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Tiny camera outsees the human eye

Apr 2011
Compiled by BioPhotonics staff

EVANSTON, Ill. – A camera resembling the human eye but with a superhuman zoom function is now a reality, and it is only the size of a nickel.

The curvilinear “eyeball” camera, developed by researchers from Northwestern University and the University of Illinois at Urbana-Champaign, has a 3.5x optical zoom, takes sharp images and is inexpensive to make. Once optimized, the tunable camera is suitable for applications including night-vision surveillance, robotic vision, endoscopic imaging and consumer electronics.

The scientists were inspired by the human eye but wanted to take the technology one step further. Their goal was to develop a simple camera that could zoom in on a subject and capture high-quality images. Combining the advantages of the human eye with those of an expensive single-lens reflex camera with a zoom lens, the tiny camera features the simple lens of a human eye, allowing it to remain small. However, it also has the zoom capability of a single-lens reflex camera, but without the bulk or weight of a complex lens.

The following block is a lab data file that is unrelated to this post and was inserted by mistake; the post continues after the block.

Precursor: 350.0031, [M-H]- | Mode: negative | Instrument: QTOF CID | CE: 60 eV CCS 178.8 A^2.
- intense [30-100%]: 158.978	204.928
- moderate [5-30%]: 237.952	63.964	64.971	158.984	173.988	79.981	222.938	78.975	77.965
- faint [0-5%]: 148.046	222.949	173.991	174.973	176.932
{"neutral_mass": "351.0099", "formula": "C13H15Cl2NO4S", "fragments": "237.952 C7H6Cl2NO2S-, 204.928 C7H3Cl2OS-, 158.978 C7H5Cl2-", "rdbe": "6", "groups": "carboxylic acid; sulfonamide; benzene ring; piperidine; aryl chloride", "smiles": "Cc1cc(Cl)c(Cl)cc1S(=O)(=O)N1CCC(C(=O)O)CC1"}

Whereas earlier “eyeball” cameras had rigid detectors, the simple lens and photo-detector of this camera are on flexible substrates, and a hydraulic system can change the shape of the substrate to enable variable zoom.

The research was published online by Proceedings of the National Academy of Sciences, Jan. 18, 2011 (doi: 10.1073/pnas.1015440108).

A light-tight box that receives light from an object or scene and focuses it to form an image on a light-sensitive material or a detector. The camera generally contains a lens of variable aperture and a shutter of variable speed to precisely control the exposure. In an electronic imaging system, the camera does not use chemical means to store the image, but takes advantage of the sensitivity of various detectors to different bands of the electromagnetic spectrum. These sensors are transducers...
zoom lens
An optical system of variable focal length, the focal plane remaining in a fixed position. This result is achieved by moving some of the components of the system along the lens axis, other components remaining stationary.  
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